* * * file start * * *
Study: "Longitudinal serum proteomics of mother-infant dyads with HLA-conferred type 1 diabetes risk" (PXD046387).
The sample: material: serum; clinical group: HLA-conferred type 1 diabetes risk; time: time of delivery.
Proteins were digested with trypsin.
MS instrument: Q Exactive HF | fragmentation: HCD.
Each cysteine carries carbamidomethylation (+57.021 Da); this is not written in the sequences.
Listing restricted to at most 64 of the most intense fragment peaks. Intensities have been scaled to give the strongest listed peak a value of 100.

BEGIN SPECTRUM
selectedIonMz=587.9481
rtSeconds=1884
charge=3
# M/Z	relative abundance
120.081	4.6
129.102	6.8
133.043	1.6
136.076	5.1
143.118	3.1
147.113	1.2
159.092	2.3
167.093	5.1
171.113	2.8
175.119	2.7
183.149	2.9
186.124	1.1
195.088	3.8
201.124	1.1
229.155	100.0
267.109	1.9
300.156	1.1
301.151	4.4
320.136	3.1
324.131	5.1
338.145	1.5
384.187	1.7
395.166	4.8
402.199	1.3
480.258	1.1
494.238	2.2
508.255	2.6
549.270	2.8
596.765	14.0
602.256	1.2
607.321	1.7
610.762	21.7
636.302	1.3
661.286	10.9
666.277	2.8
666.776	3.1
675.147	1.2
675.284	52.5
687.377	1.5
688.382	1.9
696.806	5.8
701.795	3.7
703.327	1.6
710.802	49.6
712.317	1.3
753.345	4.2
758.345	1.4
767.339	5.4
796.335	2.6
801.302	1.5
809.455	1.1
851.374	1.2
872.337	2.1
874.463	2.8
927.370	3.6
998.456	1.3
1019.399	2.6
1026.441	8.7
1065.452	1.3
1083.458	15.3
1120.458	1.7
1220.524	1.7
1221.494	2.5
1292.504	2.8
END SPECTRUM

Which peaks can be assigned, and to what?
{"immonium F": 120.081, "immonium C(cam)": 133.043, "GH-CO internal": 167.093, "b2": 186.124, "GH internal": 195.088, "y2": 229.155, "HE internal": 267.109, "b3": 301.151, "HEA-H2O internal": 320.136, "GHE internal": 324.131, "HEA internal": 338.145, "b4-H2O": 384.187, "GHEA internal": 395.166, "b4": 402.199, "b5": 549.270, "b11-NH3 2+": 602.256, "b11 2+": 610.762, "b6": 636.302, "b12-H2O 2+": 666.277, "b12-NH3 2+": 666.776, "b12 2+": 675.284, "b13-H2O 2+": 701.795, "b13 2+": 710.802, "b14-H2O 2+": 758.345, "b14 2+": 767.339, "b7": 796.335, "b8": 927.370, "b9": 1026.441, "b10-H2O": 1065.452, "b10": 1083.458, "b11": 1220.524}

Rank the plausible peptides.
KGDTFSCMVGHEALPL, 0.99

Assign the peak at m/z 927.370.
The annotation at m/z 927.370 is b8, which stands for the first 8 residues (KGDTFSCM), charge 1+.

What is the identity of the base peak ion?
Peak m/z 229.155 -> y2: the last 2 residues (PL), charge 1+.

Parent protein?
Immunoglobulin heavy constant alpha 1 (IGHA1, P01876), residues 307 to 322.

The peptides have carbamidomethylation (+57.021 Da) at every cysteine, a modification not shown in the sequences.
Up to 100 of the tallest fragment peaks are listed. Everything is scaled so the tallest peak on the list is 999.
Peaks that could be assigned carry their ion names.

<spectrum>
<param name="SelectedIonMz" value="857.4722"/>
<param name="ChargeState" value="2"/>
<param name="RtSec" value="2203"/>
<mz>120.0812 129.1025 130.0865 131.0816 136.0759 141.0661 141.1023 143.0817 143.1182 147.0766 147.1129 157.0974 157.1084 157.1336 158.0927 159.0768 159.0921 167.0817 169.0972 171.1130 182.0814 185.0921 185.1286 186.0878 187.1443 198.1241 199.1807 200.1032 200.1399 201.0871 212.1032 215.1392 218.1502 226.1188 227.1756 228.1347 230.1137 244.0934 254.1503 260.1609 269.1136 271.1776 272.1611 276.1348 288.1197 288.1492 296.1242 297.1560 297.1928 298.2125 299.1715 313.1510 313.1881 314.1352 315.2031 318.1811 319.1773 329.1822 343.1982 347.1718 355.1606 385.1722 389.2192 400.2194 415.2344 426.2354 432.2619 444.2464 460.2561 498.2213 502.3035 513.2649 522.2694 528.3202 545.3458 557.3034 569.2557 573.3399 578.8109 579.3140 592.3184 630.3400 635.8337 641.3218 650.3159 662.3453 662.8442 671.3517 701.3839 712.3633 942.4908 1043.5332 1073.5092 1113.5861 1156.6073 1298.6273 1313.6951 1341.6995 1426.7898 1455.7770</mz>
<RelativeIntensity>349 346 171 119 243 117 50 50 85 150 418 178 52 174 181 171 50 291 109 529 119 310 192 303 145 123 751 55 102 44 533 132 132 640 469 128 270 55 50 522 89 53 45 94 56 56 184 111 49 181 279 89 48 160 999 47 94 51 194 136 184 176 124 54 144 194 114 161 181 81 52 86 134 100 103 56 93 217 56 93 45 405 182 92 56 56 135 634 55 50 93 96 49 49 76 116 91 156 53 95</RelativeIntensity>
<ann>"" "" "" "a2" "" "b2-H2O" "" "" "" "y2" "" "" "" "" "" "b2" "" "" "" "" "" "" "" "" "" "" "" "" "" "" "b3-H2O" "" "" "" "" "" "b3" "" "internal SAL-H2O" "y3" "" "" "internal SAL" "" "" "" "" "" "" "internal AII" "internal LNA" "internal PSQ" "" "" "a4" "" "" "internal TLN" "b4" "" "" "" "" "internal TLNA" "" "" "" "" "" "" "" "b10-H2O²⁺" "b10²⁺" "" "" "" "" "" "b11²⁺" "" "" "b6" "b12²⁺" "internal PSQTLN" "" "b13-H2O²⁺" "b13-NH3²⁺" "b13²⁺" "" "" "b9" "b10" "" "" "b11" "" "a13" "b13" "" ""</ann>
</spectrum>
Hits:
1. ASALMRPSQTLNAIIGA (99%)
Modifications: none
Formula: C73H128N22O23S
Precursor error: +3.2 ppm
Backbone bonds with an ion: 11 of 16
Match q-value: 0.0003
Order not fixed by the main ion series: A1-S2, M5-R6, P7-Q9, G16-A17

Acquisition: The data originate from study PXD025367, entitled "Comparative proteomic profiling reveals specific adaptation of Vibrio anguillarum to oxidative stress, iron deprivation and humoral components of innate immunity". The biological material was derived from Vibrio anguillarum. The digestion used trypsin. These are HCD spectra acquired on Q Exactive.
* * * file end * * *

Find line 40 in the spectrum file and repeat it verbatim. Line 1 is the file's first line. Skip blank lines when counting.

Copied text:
596.765	14.0